Ukiyo-e was one of the most influential movements in all 0f Eastern art – but what is ukiyo-e? We’re going to explore ukiyo-e art by breaking down its definition – and by looking at some famous examples from Katsushika Hokusai, Kitagawa Utamaro, and more. By the end, you’ll know what ukiyo-e is and why it’s so important. 

Ukiyo-e Artworks

The meaning of ukiyo-e 

Ukiyo-e changed the style – and production process – of Japanese art when it was popularized in the 17th century. Here’s quick video on the major points of ukiyo-e from Jackson Kliewer:

What is Ukiyo-e?  •  Ukiyo-e Explained by Jackson Kliewer

Now that we’ve reviewed some of the major conceptual aspects of the term, let’s formally define ukiyo-e. For more, check out our index of art styles covering more specific and noteworthy movements.


What is ukiyo-e?

Ukiyo-e is a Japanese art form that was popularized in the 17th century and circulated widely through the 19th century. Ukiyo-e art which translates to English as “pictures from the floating world,” often focuses on the hedonistic aspect of Japanese life during the Edo period, and the beauty of the country’s natural landscapes.

Practitioners of Ukiyo-e

  • Hanmoto – Publisher
  • Eshi – Artist
  • Horishi – Woodblock Carver
  • Surishi – Printer 

Ukiyo-e History Explained

Breaking down the history of ukiyo-e

Ukiyo-e rose to prominence in the 17th century for a lot of reasons; here are some of the most prominent: the unification of Japan under the Tokugawa Shogunate, the development of urban centers, the “walling off” of pleasure centers in cities, and the mass-distribution of woodprints.

Sound confusing? It’s a lot – let’s break down those points in further detail.


From 1467-1573, Japan was stuck in a cycle of civil war. This period of Japanese history is known as the Sengoku period – and it was essentially a mess; lots of battles, not a lot of art.

In 1573, Oda Nobunaga, a Daimyo (feudal lord) from the Oda Clan, launched a campaign to unite Japan under a single banner. Nobunaga was incredibly successful, but he died before the nation’s unification was complete.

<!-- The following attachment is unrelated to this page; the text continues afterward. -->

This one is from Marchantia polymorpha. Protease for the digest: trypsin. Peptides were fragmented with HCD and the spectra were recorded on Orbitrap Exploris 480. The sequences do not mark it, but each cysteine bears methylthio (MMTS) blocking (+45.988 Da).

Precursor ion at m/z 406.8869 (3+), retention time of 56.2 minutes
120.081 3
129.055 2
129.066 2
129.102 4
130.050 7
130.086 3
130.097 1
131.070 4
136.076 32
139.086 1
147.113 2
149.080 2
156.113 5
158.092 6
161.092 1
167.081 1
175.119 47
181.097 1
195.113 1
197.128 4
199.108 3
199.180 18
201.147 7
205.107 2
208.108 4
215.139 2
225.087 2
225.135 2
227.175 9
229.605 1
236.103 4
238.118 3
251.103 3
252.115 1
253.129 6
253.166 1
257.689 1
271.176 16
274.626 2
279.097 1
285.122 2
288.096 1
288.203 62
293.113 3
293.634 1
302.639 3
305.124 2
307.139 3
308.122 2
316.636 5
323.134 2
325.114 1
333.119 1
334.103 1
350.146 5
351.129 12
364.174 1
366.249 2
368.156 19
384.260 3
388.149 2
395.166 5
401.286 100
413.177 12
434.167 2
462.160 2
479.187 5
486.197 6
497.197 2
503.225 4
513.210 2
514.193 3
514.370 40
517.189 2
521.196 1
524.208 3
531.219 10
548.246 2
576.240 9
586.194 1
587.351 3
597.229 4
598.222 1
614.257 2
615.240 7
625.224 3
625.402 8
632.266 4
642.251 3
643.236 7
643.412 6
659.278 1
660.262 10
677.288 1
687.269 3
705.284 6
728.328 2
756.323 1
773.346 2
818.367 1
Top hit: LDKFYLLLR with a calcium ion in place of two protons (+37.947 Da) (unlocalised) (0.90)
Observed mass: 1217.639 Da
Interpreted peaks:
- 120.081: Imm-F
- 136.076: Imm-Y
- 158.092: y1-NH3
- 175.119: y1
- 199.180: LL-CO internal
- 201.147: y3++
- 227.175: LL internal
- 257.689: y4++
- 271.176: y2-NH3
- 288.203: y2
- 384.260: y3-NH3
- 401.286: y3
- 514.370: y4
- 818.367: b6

His ally Tokugawa Ieyasu completed the unification by leading the feudal forces from the East over Ishida Mitsunari’s forces from the West in the Battle of Sekigahara.

This video from “Kings and Generals” breaks down the Battle of Sekigahara and why it was so important.

What is Ukiyo-e?  •  Background Info via the Battle of Sekigahara Documentary by Kings and Generals

Why was the unification of Japan under the Tokugawa Shogunate important for ukiyo-e? Well, it gave Japan the chance to focus on art rather than war. It also helped to transform the nation’s infrastructure from a feudal to a merchant system.


After Tokugawa Ieyasu unified Japan under the Shogunate government, he moved the country’s capital to Edo (modern day Tokyo). Edo served as a symbol for the rapid urbanization of Japan.

For more on Edo (and its unique magnificence), check out this short video from Slice.

What is Ukiyo-e?  •  Background Info via Edo, the Ancient Green City of Japan by Slice

Edo was founded on the ecological principles of Japanese culture: observation, integration, and cultivation of flora and fauna. It was a beautiful metropolis; rich with animals and gardens. But it was also a breeding ground for the arts.

So: why was the development of urban centers important for ukiyo-e? Because it set up a place for ukiyo-e to be produced and distributed. 


Sex was an important aspect of Japanese life during the Edo period. In urban centers such as Edo, there were two major types of entertainment workers: prostitutes and geisha; there were differences between the classes of prostitutes and geisha.

But for the sake of the focus of this article, we’ll stick to those categories.

This next video from Asia Society looks at how the world of Edo was designed for pleasure, and how it was communicated in ukiyo-e.

Ukiyo-E History  •  The World of Edo by Asia Society